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What is a Query?

When we make a request to a GraphQL server to declare our specific data requirements, we are sending a query. Queries are a central part of Relay. They consist of fields which are either scalar or non-scalar. Scalar fields are primitive data types like String or Int. Non-scalar fields consist of non-scalar fields or scalar fields themselves.

Models from your GraphQL schema are exposed as non-scalar fields in the query. Queries in GraphQL are hierarchical, that means that if you include a non-scalar field in a query, it must always have a subselection. That subselection can be composed from scalar fields, or other non-scalar fields (at which point they in turn also need a subselection).

The node and viewer fields

Data access typically follows one of two patterns. In some cases, your application will want to fetch an item by its unique identifier. In this case we use the node(id: $id) root field. In other cases, the application will need to fetch data that is accessible by the currently logged-in user (aka the "viewer"). For example, it wouldn't make sense for a generic User object to have a news_feed - that feed is private to the person viewing it. Relay recommends that these types of viewer-contextual fields should be placed under the viewer root field.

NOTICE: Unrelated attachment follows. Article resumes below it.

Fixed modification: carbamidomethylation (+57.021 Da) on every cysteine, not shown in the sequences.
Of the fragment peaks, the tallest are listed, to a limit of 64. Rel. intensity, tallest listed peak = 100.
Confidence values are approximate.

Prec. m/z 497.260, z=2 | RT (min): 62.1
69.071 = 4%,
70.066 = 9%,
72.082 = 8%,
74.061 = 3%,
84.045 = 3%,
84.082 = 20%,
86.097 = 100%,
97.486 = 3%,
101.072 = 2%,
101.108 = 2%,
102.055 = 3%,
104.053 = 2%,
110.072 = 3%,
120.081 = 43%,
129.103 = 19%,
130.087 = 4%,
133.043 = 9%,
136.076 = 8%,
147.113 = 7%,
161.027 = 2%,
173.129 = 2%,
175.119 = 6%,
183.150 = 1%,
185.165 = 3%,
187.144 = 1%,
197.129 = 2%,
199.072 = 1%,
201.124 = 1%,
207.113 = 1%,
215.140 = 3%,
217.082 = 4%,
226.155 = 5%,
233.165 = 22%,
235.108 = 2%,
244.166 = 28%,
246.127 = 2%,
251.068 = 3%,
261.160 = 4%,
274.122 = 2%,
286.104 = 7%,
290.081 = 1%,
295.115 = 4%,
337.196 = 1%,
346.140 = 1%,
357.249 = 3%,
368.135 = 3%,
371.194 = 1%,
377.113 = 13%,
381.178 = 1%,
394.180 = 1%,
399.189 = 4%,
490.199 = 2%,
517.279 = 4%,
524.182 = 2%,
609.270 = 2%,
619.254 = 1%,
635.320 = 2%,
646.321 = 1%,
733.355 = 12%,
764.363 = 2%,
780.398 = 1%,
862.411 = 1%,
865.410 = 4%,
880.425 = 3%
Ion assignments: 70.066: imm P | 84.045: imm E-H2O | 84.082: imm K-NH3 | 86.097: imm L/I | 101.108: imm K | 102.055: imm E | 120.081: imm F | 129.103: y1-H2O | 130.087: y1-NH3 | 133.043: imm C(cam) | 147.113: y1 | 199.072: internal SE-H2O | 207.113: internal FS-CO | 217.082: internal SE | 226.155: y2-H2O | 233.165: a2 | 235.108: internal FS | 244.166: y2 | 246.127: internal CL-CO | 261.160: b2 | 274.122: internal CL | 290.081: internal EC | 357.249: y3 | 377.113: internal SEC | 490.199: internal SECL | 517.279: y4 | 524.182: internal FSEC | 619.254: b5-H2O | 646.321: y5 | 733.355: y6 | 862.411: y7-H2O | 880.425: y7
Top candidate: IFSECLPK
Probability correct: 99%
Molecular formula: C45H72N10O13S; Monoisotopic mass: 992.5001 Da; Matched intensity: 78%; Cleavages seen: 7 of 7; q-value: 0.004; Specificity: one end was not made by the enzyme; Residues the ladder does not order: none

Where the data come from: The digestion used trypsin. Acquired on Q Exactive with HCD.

To summarize, our GraphQL backend should at least expose node (to fetch single items by id) and viewer (offering contextual subfields depending on the currently logged-in user or other parameters) as root fields in the GraphQL schema.

A query to fetch the id, name and url fields of all Pokemons on the server could look like this:

query {
  viewer {
    allPokemons (first: 1000) {
      edges {
        node {

This query contains several parts that are currently unknown to us. However, at the end of this chapter, we will have a better understanding of all the different parts in this query and will be able to put them together to build flexible, composable queries.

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